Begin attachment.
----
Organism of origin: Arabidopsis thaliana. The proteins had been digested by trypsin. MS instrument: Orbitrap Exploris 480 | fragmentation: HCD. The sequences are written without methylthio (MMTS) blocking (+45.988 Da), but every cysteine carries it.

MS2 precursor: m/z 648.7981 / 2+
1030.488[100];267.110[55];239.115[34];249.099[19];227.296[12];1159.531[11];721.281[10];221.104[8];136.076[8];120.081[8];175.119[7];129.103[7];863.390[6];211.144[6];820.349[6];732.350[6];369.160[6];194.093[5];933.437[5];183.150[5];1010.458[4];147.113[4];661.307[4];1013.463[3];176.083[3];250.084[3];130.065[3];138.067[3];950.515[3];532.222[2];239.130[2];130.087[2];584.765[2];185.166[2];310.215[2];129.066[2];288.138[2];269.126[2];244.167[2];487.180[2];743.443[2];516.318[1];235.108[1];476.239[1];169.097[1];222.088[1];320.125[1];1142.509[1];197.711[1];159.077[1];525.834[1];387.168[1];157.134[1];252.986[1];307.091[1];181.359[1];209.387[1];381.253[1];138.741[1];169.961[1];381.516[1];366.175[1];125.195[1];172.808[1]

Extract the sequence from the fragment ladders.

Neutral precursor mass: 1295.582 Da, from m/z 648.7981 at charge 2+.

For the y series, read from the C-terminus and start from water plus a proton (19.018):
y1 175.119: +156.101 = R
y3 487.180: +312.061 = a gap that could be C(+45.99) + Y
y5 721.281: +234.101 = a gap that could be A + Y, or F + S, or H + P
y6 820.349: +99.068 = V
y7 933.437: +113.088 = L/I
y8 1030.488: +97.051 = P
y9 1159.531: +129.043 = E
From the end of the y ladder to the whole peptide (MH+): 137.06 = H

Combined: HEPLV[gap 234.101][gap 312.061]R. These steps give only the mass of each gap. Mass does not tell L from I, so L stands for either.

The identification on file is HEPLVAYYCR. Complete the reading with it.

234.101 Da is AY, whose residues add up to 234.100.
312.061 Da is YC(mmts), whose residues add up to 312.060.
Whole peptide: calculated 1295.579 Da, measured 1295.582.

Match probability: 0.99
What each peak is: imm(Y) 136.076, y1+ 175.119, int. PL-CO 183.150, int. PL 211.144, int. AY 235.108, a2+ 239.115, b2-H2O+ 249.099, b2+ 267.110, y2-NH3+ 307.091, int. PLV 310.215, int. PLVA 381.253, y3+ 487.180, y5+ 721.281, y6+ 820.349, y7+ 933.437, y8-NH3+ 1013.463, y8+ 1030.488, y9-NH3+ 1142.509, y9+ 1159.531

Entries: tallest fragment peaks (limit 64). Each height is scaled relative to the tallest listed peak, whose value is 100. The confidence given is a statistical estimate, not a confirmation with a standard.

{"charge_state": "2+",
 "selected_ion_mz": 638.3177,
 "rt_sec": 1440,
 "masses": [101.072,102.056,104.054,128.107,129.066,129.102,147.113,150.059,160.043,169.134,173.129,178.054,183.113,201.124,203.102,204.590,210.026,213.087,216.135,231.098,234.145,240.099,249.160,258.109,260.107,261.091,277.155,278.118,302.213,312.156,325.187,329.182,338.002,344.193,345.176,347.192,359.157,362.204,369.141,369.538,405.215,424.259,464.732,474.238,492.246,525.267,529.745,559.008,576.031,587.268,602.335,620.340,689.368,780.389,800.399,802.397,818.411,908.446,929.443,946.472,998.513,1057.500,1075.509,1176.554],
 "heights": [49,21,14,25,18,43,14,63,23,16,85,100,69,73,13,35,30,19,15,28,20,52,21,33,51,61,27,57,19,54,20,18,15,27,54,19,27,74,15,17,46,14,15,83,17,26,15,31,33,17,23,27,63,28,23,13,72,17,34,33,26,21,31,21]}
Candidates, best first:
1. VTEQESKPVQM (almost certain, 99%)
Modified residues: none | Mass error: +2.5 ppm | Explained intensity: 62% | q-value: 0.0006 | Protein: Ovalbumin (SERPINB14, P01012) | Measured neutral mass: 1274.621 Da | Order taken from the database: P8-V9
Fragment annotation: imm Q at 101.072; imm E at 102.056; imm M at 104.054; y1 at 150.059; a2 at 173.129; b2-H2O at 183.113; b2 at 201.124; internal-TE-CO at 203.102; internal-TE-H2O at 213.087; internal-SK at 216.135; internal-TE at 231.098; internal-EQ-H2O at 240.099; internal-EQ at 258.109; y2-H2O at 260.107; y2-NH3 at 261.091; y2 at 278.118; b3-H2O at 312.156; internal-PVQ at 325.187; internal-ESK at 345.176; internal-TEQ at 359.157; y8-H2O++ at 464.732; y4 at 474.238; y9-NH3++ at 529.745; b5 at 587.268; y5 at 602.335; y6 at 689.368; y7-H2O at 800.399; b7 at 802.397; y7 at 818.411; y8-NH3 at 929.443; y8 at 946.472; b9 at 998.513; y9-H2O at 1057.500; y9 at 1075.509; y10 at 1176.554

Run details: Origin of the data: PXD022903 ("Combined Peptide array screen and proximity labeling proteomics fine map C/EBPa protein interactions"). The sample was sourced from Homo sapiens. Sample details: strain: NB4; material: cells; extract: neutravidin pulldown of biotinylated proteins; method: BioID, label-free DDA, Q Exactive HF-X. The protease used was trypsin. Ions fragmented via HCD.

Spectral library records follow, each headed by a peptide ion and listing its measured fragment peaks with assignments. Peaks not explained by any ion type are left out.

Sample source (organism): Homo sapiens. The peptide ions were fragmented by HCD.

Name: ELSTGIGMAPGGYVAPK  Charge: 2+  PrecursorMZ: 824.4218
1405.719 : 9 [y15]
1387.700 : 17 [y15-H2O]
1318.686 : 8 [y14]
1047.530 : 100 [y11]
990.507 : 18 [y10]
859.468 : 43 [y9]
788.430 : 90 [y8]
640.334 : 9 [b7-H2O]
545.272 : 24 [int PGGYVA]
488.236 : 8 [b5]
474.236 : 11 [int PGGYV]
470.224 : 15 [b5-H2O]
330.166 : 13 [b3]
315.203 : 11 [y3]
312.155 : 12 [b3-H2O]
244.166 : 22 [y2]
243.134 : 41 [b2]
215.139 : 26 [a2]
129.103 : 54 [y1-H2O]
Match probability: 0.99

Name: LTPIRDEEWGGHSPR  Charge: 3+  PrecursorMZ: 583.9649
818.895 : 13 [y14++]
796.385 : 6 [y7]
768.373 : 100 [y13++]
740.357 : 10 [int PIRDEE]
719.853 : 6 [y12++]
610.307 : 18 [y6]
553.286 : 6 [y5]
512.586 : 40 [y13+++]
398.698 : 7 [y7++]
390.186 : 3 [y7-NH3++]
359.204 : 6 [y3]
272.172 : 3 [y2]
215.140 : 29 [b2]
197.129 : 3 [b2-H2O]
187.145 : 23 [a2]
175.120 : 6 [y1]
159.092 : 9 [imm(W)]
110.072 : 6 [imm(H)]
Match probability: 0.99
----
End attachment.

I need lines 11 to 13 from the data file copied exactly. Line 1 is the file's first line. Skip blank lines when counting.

y7 933.437: +113.088 = L/I
y8 1030.488: +97.051 = P
y9 1159.531: +129.043 = E